Lesley Simpson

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Here's the review from Kirkus for A Song For My Sister

There is no specific Jewish ritual for naming a daughter, so many families invent their own. Simpson has invented an entire book to go with it.
Wishes come true here, but not right on time. Mira wishes for a sister, and a baby is born four years later. Sound effects are important in this book. When Mira tosses coins into a wishing well, they go “Swish clink clank.” The baby makes one noise, “Waaaaaaa!”—there are always seven as in a row. She cries when her parents try to feed her and when Mira bounces her or shows off her best cartwheel. The word “Waaaaaaa!” appears in bright red letters, and readers might get tired of seeing it on page after page, but then, that’s the point. By the day of the naming ceremony, even the rabbi looks a little worn out. (Progressive readers will be happy to see that she’s a female rabbi.) Mira, of course, saves the day, if not right on time. The book ends with the sounds of Jewish music, Mira singing “Dim-dim-dee-dee-dim” and her sister singing “Goo-goo-ga-ga-ga.” Even young readers may see the plot twists coming, but the details are funny (Mira wants to name the baby Siren), the ending is genuinely moving and some families may want to borrow the naming ritual for themselves.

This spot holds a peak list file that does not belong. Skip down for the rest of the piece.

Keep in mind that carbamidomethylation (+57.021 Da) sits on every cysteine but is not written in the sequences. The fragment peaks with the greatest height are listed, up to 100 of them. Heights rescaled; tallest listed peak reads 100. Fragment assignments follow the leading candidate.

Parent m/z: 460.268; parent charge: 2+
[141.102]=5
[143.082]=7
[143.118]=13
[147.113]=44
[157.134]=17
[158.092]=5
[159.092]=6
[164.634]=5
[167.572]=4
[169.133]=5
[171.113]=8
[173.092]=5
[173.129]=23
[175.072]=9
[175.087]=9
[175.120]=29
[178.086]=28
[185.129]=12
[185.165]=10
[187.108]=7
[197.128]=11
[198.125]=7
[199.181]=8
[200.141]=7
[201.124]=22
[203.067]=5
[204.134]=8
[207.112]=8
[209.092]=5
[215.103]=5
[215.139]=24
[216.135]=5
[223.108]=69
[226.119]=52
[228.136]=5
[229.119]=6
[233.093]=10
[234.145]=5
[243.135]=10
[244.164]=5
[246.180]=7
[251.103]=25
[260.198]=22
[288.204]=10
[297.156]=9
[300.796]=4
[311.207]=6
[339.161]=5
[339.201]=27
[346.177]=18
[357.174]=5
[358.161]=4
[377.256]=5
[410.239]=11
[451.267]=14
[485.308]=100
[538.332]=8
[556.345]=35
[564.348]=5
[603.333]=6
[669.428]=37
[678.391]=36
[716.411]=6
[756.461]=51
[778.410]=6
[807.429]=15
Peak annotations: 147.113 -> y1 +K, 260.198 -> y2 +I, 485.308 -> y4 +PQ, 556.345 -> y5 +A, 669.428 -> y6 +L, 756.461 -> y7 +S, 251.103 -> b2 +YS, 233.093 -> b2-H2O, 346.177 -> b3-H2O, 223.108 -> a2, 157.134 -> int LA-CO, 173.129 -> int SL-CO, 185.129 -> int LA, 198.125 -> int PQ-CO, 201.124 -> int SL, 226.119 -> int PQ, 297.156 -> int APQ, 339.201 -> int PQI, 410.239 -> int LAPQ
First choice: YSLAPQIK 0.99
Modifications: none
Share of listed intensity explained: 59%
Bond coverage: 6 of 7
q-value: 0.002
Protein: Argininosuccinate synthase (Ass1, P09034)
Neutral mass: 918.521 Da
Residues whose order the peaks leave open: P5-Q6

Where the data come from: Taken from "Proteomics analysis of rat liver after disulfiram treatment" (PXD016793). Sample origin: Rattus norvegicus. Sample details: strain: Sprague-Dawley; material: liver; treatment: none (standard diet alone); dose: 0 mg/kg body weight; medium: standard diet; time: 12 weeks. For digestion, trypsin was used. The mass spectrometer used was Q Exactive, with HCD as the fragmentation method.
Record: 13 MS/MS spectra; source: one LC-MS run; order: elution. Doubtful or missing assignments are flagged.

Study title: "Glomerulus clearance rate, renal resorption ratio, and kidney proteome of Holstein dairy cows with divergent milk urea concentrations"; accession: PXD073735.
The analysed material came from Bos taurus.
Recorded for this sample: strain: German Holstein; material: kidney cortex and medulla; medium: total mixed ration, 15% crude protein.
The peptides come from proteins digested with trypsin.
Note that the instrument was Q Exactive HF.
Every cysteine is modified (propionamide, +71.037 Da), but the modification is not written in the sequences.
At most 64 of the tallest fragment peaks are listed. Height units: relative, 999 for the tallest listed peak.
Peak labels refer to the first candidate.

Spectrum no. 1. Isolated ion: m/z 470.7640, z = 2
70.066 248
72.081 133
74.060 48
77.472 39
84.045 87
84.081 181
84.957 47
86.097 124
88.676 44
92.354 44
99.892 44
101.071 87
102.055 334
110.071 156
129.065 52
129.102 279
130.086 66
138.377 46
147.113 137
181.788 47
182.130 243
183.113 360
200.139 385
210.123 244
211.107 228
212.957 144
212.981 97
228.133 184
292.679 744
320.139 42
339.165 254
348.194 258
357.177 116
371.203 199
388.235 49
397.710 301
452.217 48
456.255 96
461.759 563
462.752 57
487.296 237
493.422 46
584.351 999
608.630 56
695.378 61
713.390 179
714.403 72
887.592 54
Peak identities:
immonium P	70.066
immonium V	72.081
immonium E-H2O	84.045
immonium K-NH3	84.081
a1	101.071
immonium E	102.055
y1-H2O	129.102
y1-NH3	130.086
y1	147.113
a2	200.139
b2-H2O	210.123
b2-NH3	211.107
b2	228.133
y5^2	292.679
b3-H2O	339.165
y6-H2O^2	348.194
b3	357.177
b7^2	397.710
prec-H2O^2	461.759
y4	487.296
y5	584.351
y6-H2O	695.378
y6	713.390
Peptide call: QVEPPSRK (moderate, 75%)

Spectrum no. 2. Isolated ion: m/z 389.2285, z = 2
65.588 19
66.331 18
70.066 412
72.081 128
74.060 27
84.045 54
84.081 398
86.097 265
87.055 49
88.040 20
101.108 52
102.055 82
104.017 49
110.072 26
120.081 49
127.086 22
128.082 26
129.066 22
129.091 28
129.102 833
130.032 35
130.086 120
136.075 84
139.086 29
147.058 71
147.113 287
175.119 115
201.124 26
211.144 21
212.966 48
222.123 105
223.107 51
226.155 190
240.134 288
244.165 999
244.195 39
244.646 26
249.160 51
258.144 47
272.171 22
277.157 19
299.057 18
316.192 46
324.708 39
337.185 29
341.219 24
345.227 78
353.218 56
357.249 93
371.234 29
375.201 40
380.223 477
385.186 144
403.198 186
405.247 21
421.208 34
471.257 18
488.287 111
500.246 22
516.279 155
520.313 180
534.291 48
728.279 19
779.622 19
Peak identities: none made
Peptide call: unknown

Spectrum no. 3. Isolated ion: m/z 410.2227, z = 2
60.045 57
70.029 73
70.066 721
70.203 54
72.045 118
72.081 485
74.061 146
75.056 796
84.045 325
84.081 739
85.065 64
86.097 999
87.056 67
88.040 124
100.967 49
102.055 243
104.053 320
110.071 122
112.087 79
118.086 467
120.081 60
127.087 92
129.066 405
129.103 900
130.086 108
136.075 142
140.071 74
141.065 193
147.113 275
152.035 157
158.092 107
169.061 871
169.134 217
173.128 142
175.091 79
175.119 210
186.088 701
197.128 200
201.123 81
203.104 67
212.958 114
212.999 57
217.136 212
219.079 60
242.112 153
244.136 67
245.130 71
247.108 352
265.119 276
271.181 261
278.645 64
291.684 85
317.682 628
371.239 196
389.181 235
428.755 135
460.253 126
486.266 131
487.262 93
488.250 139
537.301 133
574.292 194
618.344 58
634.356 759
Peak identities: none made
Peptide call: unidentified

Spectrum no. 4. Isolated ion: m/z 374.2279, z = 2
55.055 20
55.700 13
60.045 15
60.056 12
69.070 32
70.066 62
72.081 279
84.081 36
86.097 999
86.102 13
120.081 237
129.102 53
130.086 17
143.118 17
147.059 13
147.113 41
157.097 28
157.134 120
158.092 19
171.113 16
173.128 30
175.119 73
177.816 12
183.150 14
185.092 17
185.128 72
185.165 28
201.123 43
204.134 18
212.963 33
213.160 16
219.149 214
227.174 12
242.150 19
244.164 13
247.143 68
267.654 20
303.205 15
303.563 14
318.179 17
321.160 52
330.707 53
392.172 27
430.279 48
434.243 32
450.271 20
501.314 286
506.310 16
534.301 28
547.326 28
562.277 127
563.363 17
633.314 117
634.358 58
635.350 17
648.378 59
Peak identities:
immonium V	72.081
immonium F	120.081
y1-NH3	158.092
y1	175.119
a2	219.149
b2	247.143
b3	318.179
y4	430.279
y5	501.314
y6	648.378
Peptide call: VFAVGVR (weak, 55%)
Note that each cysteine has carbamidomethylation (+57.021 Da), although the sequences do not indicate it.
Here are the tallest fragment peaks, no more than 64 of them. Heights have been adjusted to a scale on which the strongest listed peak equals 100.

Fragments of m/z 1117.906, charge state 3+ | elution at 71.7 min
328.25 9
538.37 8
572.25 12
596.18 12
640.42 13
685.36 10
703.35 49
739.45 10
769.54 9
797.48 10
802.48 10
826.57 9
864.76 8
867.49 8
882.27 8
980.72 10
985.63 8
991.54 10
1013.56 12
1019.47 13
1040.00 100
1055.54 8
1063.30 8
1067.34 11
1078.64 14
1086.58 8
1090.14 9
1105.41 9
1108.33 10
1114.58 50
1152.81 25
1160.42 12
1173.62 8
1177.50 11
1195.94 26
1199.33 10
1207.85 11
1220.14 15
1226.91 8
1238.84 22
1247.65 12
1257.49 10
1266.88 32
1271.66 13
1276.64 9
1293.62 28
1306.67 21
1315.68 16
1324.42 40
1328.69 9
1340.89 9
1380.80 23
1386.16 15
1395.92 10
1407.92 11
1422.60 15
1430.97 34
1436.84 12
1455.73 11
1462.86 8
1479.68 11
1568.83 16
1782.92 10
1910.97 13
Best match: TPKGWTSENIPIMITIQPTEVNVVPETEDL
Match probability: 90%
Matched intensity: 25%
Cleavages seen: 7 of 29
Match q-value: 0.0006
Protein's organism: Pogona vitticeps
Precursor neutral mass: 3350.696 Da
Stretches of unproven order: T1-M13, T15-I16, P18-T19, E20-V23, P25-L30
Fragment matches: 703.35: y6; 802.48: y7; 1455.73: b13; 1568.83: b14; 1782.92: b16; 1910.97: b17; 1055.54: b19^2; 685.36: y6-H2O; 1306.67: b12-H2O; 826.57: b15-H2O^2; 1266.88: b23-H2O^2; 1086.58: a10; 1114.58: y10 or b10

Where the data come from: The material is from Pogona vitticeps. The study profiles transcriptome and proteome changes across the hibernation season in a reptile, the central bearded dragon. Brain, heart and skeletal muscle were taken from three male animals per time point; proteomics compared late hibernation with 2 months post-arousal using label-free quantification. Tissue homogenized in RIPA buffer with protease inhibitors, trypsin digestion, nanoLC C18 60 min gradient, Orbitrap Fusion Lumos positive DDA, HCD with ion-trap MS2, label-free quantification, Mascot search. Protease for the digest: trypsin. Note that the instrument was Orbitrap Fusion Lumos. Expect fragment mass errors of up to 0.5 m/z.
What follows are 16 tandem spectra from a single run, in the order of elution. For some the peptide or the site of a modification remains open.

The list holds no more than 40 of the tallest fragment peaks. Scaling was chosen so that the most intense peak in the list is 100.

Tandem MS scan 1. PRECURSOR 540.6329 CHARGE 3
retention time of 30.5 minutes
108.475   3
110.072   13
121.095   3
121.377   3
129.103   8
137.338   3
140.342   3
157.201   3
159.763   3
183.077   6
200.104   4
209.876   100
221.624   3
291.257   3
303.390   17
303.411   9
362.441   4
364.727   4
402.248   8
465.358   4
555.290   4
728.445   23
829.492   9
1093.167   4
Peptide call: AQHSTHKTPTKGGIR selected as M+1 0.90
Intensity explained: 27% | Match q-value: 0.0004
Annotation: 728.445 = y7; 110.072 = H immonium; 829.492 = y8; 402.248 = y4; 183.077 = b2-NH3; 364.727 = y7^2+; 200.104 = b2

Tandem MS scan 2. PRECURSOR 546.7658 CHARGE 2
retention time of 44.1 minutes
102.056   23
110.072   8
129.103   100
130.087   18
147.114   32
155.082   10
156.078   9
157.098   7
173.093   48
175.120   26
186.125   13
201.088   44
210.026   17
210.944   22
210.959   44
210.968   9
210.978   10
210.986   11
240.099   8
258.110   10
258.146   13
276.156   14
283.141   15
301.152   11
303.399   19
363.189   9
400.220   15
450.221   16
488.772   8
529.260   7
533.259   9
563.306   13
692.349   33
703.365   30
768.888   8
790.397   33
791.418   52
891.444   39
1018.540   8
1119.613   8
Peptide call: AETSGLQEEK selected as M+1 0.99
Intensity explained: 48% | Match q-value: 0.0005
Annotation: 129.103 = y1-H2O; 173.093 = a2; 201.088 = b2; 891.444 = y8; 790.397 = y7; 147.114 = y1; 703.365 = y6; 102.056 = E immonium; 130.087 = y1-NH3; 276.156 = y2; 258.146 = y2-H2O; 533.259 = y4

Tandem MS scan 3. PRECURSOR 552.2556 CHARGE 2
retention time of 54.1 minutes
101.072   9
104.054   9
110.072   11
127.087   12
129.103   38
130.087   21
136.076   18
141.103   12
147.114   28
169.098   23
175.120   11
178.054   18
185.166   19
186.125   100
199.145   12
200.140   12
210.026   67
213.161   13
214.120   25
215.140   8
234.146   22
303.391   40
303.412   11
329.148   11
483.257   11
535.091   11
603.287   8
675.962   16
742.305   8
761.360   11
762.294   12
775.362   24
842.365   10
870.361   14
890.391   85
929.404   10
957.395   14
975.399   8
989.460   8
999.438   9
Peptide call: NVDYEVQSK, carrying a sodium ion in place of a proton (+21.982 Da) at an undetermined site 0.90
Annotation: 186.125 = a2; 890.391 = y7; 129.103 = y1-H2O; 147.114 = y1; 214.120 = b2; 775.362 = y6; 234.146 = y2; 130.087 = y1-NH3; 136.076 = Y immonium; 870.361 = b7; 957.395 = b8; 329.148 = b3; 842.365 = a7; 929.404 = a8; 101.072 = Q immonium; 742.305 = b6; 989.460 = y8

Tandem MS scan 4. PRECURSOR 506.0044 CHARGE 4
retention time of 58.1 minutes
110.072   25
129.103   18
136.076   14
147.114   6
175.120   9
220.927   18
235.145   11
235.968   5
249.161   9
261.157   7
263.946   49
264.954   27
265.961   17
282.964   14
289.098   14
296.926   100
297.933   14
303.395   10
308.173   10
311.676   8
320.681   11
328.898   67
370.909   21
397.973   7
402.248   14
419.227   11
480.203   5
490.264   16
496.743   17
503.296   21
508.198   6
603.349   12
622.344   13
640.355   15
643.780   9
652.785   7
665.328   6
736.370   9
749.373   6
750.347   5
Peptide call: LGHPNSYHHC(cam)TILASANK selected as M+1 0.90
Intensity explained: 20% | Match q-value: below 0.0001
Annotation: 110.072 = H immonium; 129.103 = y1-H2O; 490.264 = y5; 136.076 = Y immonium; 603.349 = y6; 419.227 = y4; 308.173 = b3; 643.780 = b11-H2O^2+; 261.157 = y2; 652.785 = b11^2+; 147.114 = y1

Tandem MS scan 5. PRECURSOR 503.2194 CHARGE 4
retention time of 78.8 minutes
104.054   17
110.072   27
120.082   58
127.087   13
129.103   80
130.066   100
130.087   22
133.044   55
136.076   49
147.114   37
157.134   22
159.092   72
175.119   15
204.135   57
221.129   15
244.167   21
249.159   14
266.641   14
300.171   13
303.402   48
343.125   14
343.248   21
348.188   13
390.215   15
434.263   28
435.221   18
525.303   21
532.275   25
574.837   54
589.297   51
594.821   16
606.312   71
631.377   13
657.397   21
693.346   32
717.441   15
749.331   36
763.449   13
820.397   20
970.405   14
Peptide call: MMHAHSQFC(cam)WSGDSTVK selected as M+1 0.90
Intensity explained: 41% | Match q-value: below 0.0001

A neat melding of religious traditions into the familiar new-sibling story. (Picture book. 3-8)

Song for my sister (2012)

Winner of a Sydney Taylor Notable Book Award for young readers in 2013

Mira's wish comes true--with the arrival of a baby sister--but that wish doesn't act the way everyone was expecting. Mira comes up with a creative solution to an emerging crisis on the day her sister learns her name. Winner of a Notable Book Award from Sydney Taylor Book Award Committee for younger readers in 2013

Selected Works

Picture book
What happens when your wish comes true but everything goes wrong.
Yuvi's pluck helps her survive an extraordinary exodus from Ethiopia to Israel. Winner of the Media Award from Be'Chol Lashon for children's books for Jewish diversity
The Hug is the story of a hug with an identity complex.
"For innocent 6-year-olds, being Jewish is still a hopeful business. Ask Ira, star of The Shabbat Box by Lesley Simpson, illustrated by Nicole in den Bosch."
--Jerusalem Report December 2001
Naomi Levin's world turns upside down in more ways than she can imagine.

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